Warning

 

Close

Confirm Action

Are you sure you wish to do this?

Confirm Cancel
Member Login
Site Notices
Posted: 2/7/2006 6:38:05 PM EDT
I am trying to build a Code Practice Oscillator to learn morse code and got a question.

On an electrolytic capacitor is the polarity mark with the neg (-) only?
On one side it looks like a (-) but the wrap is a little distorted and can not tell. I can not see any Markings for pos (+) at all.

73
Bobwrench
Link Posted: 2/7/2006 6:41:38 PM EDT
[Last Edit: 2/7/2006 6:42:08 PM EDT by SWS]
Small electrolytics are usually marked only with a (-). Big, computer grade electrolytics are usually marked with both (+) and (-).

IIRC, tantalums are usually marked with a dot to denote (+).
Link Posted: 2/7/2006 6:46:35 PM EDT

Originally Posted By SWS:
Small electrolytics are usually marked only with a (-). Big, computer grade electrolytics are usually marked with both (+) and (-).

IIRC, tantalums are usually marked with a dot to denote (+).



Thanks that maybe why it doesn.t work. I'll go back and see if I need to make the change. I could not get it to work and had to put it down for a while. I checked the circut diagram and it seems right , the olny question I had was the polarity.

Bobwrench
Link Posted: 2/7/2006 6:47:16 PM EDT
and some are marked with a arrow like pattern pointing to the pos ( showing current flow direction )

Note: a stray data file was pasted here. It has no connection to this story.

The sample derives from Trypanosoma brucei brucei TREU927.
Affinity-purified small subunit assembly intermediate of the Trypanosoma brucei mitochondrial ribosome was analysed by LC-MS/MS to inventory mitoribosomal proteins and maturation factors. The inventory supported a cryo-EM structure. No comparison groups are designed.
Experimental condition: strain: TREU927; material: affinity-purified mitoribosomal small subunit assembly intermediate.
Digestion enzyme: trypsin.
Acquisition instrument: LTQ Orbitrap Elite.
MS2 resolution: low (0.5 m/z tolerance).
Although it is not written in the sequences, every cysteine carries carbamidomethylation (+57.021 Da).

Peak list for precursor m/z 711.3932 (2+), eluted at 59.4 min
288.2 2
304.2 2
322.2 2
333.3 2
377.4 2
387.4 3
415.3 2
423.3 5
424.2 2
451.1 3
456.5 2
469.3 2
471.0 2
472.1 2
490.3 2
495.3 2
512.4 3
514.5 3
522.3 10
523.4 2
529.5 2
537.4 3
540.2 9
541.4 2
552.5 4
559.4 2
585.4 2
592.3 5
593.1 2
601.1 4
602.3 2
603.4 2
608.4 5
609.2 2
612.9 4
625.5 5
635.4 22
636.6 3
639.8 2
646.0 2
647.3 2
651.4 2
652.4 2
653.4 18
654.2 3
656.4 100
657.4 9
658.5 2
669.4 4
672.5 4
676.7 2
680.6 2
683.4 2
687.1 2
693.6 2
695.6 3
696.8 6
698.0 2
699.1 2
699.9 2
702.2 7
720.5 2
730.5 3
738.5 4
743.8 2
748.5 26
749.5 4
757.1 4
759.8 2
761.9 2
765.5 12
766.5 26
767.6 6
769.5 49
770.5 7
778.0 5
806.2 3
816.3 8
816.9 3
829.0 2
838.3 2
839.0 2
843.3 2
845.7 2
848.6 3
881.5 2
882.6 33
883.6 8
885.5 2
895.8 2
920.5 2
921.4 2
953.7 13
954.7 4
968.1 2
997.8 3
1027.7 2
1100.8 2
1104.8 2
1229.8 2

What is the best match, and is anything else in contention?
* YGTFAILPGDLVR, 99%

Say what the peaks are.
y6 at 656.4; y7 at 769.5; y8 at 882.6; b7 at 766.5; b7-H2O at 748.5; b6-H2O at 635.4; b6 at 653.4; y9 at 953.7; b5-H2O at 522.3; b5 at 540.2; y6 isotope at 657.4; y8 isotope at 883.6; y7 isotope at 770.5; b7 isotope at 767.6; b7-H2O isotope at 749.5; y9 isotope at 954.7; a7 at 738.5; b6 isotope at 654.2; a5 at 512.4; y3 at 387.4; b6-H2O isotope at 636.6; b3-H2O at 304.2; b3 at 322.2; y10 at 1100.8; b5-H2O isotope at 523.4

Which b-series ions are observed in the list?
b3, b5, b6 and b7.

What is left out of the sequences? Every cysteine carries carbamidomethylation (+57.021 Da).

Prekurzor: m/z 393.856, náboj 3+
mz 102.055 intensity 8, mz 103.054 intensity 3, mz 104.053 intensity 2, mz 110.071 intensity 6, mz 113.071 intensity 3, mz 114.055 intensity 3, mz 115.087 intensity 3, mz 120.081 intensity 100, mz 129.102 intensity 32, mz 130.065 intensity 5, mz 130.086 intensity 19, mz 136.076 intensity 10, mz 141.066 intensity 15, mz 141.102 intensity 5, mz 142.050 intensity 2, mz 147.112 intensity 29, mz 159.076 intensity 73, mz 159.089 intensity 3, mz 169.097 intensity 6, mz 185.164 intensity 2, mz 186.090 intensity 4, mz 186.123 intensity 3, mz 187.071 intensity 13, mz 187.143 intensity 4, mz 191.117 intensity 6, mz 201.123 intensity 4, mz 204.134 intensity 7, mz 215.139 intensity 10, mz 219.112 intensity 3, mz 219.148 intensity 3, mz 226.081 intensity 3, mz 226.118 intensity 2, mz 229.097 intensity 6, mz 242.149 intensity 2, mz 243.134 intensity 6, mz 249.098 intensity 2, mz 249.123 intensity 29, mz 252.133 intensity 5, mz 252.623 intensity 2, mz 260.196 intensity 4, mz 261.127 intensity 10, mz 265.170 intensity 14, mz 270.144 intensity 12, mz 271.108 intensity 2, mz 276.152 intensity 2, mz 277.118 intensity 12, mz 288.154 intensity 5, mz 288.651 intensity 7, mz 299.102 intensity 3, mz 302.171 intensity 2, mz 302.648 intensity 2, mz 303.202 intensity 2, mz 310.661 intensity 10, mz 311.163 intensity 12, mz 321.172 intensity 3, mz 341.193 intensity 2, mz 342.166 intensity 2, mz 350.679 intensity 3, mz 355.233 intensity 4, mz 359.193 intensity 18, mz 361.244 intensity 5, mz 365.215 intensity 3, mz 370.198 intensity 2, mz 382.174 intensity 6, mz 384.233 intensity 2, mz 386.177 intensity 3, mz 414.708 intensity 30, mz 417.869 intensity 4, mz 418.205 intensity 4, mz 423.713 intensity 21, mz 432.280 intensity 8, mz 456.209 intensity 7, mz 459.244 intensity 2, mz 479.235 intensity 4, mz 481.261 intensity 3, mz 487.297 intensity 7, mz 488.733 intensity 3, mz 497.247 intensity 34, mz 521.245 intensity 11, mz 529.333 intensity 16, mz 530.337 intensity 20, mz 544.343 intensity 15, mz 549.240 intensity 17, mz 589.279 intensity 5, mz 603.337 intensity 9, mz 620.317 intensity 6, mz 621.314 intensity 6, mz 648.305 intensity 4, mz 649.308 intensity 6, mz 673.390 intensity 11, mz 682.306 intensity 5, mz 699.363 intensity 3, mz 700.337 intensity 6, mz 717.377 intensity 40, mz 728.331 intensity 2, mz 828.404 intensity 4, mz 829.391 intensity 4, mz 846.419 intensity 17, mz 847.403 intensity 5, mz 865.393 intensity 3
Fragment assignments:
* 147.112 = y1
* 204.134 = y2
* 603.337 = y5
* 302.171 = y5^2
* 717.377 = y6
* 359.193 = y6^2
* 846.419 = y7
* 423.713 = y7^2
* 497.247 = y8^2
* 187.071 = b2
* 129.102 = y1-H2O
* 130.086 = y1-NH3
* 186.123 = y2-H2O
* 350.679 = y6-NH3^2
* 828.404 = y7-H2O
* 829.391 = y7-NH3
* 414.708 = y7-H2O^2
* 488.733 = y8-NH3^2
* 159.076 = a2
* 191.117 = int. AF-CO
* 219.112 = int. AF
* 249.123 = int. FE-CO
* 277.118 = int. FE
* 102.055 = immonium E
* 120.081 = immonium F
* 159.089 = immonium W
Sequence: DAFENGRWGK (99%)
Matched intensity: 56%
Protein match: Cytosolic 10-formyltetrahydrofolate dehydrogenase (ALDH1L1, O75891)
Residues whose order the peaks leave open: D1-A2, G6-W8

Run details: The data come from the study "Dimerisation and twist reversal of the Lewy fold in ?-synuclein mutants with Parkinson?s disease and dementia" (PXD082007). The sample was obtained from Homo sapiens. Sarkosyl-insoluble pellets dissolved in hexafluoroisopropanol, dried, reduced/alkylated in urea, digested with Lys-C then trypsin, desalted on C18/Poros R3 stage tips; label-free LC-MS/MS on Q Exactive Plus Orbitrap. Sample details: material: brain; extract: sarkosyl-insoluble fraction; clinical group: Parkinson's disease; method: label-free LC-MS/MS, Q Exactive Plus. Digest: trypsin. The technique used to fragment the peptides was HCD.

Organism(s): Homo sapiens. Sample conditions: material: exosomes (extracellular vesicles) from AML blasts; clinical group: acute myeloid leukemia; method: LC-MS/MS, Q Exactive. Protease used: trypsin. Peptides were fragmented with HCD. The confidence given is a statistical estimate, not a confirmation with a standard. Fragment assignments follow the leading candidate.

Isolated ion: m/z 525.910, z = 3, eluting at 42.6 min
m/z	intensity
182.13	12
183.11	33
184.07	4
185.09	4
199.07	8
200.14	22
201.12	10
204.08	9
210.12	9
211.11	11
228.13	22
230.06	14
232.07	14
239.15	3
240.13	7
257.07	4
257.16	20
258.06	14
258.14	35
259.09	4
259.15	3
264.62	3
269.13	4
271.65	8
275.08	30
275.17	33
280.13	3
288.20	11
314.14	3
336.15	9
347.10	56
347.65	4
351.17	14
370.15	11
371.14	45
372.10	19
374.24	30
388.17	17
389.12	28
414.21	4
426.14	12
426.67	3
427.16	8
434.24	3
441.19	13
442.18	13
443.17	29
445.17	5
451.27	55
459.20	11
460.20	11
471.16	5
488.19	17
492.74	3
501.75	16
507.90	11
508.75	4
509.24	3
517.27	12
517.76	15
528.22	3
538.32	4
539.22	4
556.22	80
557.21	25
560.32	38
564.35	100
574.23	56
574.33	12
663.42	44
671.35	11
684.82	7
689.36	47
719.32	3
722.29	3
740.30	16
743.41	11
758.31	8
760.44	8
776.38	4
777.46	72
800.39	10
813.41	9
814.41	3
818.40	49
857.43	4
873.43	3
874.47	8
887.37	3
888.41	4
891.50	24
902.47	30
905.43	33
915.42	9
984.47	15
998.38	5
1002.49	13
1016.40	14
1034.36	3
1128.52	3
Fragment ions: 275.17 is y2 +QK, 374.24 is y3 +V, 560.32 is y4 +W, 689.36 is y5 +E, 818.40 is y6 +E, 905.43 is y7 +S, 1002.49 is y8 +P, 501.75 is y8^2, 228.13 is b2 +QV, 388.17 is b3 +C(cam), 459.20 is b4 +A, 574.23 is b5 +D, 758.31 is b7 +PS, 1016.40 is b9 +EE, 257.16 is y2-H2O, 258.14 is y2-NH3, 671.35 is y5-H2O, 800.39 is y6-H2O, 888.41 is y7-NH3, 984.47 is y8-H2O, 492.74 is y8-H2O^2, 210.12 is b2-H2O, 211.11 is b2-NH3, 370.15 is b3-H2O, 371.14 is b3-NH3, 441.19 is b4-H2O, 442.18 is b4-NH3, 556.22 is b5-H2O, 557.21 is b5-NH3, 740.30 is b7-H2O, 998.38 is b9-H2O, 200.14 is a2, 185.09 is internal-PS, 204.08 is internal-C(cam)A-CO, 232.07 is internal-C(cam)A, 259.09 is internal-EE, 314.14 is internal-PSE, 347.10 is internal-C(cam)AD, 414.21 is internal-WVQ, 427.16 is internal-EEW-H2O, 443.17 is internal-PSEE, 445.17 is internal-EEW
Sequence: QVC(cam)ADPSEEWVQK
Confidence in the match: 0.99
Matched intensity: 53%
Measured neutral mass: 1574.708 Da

Link Posted: 2/7/2006 6:49:07 PM EDT
Usually only the neg is marked on an electrolytic... Is there any reason you are stuck on an electrolytic? Nonpolarized caps are superior wrt to accuracy and hf.
Link Posted: 2/7/2006 6:58:18 PM EDT

Originally Posted By bobwrench:
that maybe why it doesn.t work.



I've seen electrolytics and tantalums that were mis-installed and the circuit still worked. In fact, a few worked for a long period of time as long as they weren't run near their max operating voltage.

In a low-voltage, low-stress audio oscillator circuit, I'll bet something else is wrong.
Link Posted: 2/7/2006 7:11:42 PM EDT

Originally Posted By SWS:

Originally Posted By bobwrench:
that maybe why it doesn.t work.



I've seen electrolytics and tantalums that were mis-installed and the circuit still worked. In fact, a few worked for a long period of time as long as they weren't run near their max operating voltage.

In a low-voltage, low-stress audio oscillator circuit, I'll bet something else is wrong.



Yea...and I've seen low-E high current DC power supply caps EXPLODE like a rifle shot if they are installed backwards too. The damage to the supply was most impressive.
Link Posted: 2/7/2006 7:19:26 PM EDT
Yup. The input filter caps on a switching power supply will blow up real good. They'll spray paper, plastic and foul-smelling oil all over the place.
Link Posted: 2/7/2006 8:05:21 PM EDT
[Last Edit: 2/7/2006 8:06:15 PM EDT by A_Free_Man]

Originally Posted By Engineer:
Usually only the neg is marked on an electrolytic... Is there any reason you are stuck on an electrolytic? Nonpolarized caps are superior wrt to accuracy and hf.




This is a code practice oscillator, not hi fi gear. Aluminum electrolytics are a tiny fraction of the cost and size of various non-polarized film caps. It would be rather silly to use anything else in such a circuit.

(Ed, I am my own spelling Nazi)
Top Top